Spring 2018


Film Programme

Curatorial statement 2018
Accelerator is in the process of coming into being. The former physics laboratories have been emptied and the exhibition spaces will be built during the forthcoming year. “To come into being” is the overall theme of the film programme, but also the preparation for creation – for example models or musical scores.

Accelerator’s art project in 2018 consists of a film programme with a series of video works. It will be shown in Södra huset at Stockholm University on a large screen in the space outside the university library.

Date: 24-27 April. The opening of the film programme is at 13.00, April 24. The films will be shown during university opening hours during a four-day period.
Location: entrance to Stockholm University Library, Universitetsvägen 14 D, Frescati.

Participating artists are: Sofia Hultén, AUJIK (Stefan Larsson), Gunilla Klingberg, Liv Strand, Kihlberg & Henry, Katarina Löfström, Debora Elgeholm, Viking Eggeling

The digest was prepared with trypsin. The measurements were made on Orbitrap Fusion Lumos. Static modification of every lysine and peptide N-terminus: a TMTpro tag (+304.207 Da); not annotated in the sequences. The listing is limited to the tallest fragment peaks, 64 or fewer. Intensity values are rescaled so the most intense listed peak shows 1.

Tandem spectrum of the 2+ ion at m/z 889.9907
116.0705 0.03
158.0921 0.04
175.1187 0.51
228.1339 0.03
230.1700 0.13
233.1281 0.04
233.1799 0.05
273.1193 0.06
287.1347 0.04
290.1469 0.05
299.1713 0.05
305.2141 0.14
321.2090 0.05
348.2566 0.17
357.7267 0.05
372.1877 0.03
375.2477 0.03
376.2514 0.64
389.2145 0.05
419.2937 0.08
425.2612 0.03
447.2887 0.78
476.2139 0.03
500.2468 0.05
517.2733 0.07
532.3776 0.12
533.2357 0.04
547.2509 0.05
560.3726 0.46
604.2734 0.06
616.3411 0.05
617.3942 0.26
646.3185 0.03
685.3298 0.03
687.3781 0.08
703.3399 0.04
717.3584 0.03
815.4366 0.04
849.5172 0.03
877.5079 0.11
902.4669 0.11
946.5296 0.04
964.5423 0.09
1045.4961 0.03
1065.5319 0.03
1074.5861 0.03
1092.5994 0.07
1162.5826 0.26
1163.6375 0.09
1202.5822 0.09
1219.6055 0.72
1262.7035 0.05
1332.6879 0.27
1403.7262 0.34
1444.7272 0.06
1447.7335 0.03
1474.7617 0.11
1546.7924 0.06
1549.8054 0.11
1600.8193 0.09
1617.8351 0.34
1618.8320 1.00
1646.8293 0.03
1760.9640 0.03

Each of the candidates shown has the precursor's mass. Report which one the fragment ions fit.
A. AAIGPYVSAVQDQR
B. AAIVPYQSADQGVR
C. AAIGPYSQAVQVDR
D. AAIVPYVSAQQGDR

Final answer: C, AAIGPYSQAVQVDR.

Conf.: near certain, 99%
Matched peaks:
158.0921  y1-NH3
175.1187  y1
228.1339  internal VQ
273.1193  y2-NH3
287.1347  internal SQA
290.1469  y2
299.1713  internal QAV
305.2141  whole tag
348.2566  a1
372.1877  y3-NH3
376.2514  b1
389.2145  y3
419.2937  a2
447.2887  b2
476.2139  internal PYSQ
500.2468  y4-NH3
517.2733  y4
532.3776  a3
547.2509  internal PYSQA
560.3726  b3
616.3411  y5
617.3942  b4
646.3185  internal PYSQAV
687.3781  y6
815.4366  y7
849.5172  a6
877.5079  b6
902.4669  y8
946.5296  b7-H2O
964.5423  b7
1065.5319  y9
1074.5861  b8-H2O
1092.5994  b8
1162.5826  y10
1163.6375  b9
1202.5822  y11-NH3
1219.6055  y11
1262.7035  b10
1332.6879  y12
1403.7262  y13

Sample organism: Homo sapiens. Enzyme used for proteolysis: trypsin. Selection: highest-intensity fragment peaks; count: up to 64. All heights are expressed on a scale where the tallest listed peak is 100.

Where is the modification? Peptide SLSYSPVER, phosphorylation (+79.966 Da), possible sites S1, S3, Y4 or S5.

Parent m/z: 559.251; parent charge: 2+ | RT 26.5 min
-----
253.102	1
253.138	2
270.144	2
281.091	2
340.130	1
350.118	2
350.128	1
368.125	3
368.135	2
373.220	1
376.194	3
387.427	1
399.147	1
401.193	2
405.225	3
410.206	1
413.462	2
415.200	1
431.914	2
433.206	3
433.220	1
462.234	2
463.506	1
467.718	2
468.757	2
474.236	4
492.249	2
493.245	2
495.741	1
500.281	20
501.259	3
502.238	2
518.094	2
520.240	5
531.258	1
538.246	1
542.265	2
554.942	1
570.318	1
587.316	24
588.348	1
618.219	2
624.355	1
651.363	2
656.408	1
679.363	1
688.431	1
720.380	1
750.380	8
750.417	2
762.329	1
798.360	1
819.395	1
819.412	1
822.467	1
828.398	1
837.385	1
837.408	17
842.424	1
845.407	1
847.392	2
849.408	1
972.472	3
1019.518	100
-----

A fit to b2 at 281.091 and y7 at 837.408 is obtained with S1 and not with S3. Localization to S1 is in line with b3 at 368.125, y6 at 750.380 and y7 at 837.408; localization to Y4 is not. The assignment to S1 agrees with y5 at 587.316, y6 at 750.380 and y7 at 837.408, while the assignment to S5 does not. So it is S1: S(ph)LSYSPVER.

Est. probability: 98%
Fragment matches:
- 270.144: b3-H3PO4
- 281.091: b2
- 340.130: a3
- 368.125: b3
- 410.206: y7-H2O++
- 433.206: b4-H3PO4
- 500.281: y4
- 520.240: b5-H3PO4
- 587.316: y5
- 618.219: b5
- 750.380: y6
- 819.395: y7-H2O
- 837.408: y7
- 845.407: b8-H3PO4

About the artists and films in the programme:

In Sofia Hultén’s “Fuck it up and start again (one guitar smashed and mended 7 times)”, 2001, the artist herself repeatedly smashes a guitar, repairing it each time. The gesture is reminiscent of the rock myth where male rock stars smash their instruments. Here, the instrument is repaired, becoming easier to destroy each time it has been smashed, but increasingly difficult to repair. In the end, what has been constructed is an object that resembles what it once was, but now has become something new: a sculpture.
Sofia Hultén, who grew up in Birmingham and trained as an artist in Sheffield, works in a conceptual tradition. She is based in Berlin and works with sculptural gestures captured in objects, videos and pictures of everyday objects in subtly humorous courses of events.